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$\begin{align}

& \text{A}\text{. 6}\text{.25}\times \text{1}{{\text{0}}^{18}}\text{ electrons}\text{.}{{\text{s}}^{-1}} \\

& \text{B}\text{. 2}\text{.25}\times \text{1}{{\text{0}}^{18}}\text{ electrons}\text{.}{{\text{s}}^{-1}} \\

& \text{C}\text{. 6}\text{.25}\times \text{1}{{\text{0}}^{14}}\text{ electrons}\text{.}{{\text{s}}^{-1}} \\

& \text{D}\text{. 2}\text{.25}\times \text{1}{{\text{0}}^{14}}\text{ electrons}\text{.}{{\text{s}}^{-1}} \\

\end{align}$

Answer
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Ampere is a unit of current. It is a SI unit. Ampere is also a fundamental unit. One ampere can be defined as the amount of current flow because of one coulomb of charge flowing through a point per second.

Now, current flow is due to the flow of the conducting electrons through a conductor. Amount of charge flowing through the conductor is dependent on the number of electrons flowing through a conductor.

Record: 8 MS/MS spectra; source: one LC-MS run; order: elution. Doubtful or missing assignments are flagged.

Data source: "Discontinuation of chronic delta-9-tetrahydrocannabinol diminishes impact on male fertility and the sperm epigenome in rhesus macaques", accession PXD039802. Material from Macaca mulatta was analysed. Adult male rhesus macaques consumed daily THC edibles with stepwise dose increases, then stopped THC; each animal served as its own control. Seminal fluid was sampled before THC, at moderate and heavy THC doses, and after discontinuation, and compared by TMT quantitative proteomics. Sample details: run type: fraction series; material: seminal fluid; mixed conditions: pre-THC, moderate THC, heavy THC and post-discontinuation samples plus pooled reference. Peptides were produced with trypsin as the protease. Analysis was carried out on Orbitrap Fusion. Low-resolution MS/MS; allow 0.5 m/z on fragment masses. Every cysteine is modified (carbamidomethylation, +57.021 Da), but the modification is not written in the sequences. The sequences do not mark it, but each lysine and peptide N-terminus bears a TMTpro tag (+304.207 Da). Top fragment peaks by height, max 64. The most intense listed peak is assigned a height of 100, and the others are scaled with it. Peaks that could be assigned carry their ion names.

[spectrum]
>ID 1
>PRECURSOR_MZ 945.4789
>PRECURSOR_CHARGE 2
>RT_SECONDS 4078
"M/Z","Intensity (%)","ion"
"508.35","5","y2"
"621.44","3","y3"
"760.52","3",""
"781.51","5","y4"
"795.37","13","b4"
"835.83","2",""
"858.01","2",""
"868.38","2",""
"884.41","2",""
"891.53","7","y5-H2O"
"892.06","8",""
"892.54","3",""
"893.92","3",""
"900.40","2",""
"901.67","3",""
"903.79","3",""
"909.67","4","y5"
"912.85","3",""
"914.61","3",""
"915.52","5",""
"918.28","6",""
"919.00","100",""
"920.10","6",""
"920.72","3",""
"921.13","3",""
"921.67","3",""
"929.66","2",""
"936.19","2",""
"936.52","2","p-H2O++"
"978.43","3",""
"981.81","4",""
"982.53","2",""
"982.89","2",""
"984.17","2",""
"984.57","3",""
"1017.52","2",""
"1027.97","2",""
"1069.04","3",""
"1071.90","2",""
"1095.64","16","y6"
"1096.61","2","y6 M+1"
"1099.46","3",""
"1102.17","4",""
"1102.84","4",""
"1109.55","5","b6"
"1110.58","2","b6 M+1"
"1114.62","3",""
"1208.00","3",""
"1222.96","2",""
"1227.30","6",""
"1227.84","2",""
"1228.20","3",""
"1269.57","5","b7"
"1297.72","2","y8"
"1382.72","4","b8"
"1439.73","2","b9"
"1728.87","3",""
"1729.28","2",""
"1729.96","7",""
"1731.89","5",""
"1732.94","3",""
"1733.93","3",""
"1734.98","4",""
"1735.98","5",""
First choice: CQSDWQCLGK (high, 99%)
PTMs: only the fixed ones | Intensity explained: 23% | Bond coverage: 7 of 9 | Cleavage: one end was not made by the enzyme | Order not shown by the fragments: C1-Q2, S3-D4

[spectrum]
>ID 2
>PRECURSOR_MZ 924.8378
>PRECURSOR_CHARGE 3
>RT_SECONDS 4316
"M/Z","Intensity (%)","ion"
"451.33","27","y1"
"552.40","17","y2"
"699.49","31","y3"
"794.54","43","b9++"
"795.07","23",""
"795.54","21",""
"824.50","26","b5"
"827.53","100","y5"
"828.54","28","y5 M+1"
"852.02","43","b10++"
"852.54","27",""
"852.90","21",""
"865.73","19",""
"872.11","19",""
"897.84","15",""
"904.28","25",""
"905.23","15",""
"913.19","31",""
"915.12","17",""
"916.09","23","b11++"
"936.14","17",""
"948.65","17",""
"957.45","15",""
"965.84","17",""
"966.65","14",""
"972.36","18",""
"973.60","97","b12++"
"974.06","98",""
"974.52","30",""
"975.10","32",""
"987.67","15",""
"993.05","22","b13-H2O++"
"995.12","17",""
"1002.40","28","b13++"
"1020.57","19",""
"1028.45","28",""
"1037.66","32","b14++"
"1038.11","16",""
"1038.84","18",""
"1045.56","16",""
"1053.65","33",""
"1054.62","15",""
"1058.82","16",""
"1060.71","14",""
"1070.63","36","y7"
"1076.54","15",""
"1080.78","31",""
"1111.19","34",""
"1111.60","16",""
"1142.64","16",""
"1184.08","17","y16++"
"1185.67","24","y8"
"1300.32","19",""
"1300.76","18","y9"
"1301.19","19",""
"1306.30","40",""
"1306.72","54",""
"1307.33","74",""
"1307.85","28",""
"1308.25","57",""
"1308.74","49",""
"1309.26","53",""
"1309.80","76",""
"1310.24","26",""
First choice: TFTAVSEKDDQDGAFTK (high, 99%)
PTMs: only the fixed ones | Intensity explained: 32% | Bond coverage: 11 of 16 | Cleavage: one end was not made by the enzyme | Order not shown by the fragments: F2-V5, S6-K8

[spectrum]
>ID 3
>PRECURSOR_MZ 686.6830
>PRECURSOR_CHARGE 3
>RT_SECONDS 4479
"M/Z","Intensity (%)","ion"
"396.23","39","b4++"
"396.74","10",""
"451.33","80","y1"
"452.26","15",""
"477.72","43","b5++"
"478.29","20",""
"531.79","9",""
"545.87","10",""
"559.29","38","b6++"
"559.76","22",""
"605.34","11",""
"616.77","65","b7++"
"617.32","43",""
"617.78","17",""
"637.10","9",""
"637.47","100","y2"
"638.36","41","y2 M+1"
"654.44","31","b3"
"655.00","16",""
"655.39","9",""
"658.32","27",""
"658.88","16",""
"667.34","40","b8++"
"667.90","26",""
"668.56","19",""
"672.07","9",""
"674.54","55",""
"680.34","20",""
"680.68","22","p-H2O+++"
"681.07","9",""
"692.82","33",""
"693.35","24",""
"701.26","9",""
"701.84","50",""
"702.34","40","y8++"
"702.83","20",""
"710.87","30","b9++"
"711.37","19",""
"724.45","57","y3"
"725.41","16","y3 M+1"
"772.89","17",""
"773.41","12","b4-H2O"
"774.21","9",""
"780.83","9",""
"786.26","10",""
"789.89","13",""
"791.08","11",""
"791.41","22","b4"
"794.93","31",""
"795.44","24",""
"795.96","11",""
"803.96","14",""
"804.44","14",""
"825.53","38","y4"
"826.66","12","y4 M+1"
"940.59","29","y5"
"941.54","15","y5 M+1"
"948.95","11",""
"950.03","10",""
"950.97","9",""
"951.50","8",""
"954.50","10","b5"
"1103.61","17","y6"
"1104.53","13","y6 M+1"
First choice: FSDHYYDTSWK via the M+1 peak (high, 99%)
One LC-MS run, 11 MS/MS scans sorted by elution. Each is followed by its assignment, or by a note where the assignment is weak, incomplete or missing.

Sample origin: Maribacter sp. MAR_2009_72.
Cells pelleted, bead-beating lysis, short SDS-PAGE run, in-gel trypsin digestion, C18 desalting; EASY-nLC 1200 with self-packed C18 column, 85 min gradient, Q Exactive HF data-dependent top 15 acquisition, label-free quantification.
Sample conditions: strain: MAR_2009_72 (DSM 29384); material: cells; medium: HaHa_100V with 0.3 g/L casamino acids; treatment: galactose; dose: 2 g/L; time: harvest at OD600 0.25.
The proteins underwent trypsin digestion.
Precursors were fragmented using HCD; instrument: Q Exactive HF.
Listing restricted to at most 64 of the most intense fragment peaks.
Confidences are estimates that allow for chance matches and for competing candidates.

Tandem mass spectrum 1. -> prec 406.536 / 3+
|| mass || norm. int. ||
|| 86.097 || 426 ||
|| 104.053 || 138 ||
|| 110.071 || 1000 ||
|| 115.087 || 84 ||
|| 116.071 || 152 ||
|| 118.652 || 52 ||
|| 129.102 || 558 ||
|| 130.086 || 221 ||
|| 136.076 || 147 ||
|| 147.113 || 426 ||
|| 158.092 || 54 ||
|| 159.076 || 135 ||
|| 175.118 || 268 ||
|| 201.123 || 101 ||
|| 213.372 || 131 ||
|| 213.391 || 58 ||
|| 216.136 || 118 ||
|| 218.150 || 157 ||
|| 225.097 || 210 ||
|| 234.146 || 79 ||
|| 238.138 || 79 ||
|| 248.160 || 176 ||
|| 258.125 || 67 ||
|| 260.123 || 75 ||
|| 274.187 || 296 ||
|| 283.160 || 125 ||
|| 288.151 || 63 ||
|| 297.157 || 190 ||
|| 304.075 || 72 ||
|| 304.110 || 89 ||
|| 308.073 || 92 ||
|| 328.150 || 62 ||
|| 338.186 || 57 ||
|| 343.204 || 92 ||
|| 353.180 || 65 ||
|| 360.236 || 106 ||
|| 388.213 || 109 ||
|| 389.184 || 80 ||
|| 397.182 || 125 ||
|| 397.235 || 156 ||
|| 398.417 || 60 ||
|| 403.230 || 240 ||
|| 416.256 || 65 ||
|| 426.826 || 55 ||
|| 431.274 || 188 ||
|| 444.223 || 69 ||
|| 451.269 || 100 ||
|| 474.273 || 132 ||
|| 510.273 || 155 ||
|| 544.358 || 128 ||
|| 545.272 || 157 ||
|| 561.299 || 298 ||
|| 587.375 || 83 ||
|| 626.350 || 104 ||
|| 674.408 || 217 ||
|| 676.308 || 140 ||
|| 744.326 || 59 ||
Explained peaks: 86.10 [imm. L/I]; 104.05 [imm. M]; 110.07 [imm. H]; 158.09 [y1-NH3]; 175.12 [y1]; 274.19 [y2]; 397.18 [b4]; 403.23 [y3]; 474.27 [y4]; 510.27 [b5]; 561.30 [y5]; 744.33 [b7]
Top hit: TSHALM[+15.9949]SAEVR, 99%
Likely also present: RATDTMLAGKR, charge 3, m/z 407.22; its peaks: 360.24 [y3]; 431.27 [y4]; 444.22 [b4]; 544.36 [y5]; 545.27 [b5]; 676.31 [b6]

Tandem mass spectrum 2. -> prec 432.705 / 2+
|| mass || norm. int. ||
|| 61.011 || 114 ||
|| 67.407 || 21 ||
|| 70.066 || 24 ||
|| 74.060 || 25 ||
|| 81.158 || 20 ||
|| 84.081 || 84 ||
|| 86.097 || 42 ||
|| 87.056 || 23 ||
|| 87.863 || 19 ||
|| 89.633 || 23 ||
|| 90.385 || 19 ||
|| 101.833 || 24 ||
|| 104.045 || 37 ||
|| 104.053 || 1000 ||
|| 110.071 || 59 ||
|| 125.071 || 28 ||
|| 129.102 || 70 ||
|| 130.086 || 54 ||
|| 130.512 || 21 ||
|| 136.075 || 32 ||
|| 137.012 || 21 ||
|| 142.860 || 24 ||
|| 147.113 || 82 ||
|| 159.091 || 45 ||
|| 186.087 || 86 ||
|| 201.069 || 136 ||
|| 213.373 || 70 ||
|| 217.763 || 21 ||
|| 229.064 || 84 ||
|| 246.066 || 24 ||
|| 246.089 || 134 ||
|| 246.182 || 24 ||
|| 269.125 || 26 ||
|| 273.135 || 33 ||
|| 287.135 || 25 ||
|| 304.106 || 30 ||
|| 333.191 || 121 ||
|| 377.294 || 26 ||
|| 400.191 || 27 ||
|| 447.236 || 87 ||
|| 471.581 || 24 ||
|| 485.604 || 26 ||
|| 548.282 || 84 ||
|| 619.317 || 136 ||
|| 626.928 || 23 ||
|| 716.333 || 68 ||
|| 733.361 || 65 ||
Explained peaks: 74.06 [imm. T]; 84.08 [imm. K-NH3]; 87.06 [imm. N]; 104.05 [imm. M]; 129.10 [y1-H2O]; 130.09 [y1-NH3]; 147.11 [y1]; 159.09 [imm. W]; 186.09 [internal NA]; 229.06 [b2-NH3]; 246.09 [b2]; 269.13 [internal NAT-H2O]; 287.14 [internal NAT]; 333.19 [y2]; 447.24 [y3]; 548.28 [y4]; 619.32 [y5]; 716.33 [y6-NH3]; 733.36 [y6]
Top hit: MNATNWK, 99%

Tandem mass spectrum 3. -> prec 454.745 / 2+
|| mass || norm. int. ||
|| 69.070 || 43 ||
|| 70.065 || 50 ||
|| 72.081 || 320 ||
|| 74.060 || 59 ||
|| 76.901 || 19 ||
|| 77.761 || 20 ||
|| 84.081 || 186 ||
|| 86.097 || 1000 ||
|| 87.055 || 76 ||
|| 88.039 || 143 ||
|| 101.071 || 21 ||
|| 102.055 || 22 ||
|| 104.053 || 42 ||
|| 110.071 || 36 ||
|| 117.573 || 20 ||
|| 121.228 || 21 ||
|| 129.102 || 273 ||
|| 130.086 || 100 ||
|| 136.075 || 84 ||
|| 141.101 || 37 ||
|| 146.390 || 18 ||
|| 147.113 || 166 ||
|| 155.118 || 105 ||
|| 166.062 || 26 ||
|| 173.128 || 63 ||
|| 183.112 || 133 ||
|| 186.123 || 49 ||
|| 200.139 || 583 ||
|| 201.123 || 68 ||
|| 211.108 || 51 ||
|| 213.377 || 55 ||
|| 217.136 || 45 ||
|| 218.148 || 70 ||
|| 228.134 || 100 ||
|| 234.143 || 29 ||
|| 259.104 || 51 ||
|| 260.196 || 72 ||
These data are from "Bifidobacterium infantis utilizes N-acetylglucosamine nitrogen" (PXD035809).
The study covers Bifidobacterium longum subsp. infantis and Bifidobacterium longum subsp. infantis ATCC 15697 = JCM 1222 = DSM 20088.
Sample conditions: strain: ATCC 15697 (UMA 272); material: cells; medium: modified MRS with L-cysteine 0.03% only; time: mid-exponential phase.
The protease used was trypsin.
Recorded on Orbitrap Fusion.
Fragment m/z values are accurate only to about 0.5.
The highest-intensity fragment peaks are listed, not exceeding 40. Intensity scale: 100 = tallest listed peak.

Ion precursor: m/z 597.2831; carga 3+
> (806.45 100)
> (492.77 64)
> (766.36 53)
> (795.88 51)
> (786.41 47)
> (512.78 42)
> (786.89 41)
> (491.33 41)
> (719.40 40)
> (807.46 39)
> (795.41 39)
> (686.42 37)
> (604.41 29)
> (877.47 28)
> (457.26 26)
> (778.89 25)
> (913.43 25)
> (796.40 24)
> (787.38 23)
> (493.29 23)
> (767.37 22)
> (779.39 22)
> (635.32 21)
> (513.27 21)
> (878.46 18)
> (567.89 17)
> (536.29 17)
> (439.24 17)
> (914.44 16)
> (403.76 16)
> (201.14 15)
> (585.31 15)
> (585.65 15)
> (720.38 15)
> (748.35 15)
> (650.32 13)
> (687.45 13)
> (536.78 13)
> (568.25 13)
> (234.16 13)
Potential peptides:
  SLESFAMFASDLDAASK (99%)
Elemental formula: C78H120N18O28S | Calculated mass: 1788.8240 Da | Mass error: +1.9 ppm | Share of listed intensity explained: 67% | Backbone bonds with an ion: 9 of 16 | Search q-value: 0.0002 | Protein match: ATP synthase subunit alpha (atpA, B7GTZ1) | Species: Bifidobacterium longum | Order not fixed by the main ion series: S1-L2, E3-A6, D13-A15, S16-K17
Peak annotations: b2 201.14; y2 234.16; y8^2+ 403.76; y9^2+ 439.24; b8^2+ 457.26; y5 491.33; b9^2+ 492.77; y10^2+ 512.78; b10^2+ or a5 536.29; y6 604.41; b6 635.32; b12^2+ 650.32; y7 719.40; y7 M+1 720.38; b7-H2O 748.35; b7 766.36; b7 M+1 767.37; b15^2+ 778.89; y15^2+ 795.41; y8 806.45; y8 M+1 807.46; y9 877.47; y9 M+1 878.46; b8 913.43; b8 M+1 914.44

Now, one ampere current can be defined as the amount of current produced due to the flow of one coulomb of charge through the conductor in one second. So, to find the number of electrons flowing per sec, we need the charge of one electron.

The charge of one electron is, $e=1.6\times {{10}^{-19}}C$.

So, in one coulomb of charge, the number of electrons will be,

$n=\dfrac{1C}{1.6\times {{10}^{-19}}C}=6.25\times {{10}^{18}}$

So, $6.25\times {{10}^{18}}$electrons give us charge of one coulomb. Flow of $6.25\times {{10}^{18}}$electrons per second through a conductor will give us one ampere of current.

The current through a conductor can be mathematically expressed as,

$I=\dfrac{Q}{t}$ , where I is the current in ampere, Q is the charge in coulomb and t is the time.

The current is directly proportional to the amount of charge through the conductor. If the charge of the particle flowing increases, the current through the conductor will also increase proportionally.